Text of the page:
Eternal Savior Lutheran Church

A member of the Lutheran Church - Missouri Synod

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Lafayette, CO 80026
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July 22 – God’s Glorious Compassion For Us

NOTE:  This sermon was preached July 22nd at St. Paul’s Lutheran Church, Jerome, Idaho, on the occasion of the congregation’s celebration of their 75th anniversary.

Introduction:  Grace be to you and peace, from God our Father, and from our Savior and Lord, Jesus Christ.  Our text for this morning is the Epistle Lesson just read, from Eph. 2.  We begin with prayer.


Dear fellow disciples of our Savior and Lord, Jesus Christ:

  • We don’t do it constantly, but it is one of our common habits – to consider “how well we’re doing.”  If it’s farming, we compare the current state of affairs to what we remember from past growing seasons.  If we’re looking at our investments, we might look at statistics from past years, or even past decades.  Maybe we’re looking at our possessions – how many of the things we’ve always wanted that we now possess, and how many of these things are yet to be obtained.  We may do the same with our physical health – as we get older and more capable, or as we get older and head downhill.  Statistics are interesting to many of us, both personal statistics and general statistics.
  • I suppose we also do the same, but perhaps less frequently, when it comes to our “spiritual life,” our personal faith, our wisdom and understanding, and our walk with God.  An anniversary of our congregation may impel such evaluation – a comparison of “how we’re doing today” versus how things have been in the past.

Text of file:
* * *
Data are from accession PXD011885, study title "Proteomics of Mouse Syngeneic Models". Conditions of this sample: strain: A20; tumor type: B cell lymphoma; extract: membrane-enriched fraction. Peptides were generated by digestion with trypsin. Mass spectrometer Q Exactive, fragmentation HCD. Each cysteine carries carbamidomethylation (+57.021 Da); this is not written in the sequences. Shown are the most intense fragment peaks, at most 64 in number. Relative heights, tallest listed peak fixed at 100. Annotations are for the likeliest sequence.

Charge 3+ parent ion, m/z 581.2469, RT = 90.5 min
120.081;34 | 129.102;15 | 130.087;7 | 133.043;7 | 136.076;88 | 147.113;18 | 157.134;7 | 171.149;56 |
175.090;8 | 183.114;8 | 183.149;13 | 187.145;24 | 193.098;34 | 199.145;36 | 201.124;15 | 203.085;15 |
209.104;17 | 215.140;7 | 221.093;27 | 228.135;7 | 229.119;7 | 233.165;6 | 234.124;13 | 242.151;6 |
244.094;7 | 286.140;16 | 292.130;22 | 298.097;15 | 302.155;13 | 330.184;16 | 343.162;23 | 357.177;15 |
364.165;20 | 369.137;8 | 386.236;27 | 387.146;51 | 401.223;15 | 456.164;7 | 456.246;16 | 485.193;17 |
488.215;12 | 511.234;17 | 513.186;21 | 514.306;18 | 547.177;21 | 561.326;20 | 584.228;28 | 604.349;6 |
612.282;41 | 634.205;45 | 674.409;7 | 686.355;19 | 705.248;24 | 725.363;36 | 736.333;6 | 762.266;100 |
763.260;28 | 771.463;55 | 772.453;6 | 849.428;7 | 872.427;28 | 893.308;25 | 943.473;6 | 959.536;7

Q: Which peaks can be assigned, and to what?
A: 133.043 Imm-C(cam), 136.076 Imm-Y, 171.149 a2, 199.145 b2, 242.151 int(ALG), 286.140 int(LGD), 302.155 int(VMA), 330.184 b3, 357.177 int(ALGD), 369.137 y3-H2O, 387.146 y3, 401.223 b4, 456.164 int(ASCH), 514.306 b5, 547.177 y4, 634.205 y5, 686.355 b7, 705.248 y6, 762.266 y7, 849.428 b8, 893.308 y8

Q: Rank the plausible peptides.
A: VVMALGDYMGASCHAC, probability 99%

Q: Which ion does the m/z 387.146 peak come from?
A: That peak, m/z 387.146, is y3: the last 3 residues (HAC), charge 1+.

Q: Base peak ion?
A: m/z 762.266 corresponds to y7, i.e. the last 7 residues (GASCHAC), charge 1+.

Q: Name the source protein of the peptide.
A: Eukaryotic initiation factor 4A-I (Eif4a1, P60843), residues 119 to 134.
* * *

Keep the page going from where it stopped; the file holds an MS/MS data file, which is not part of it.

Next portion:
• The greater concern to God is how we are doing personally in our walk of faith, in our life of repentance, our joy and gratitude for His gracious forgiveness and mercy, and the effect that His love is having in our hearts and our being – are we growing more compassionate, merciful, loving, and giving.   After all, there are many things that effect congregational health and growth – demographic changes, cultural changes, economic changes.  But personally, there is really only one thing that determines our “spiritual” growth and maturing, and that is our continuing exposure to the gracious love of God coming into our hearts and minds through God’s Word and His Sacraments.
  • In our text the apostle Paul makes comparisons.  He talks about what the Ephesians were and were not apart from Christ; and he writes about the glorious things that they had become because of “GOD’S GLORIOUS COMPASSION FOR US.  These same things are true of us, we who are believers in Christ Jesus – and they are the greatest things that can be said of any human being.  But first:


I.  We All Began At The Very Bottom – Separated From Christ


A.  We Were Therefore Alienated From God’s People, The Commonwealth Of Israel


B.  So Also We Were Strangers To God’s Covenants Of Promise, Without Any Hope, And Without God – Far Off From God And His Dear People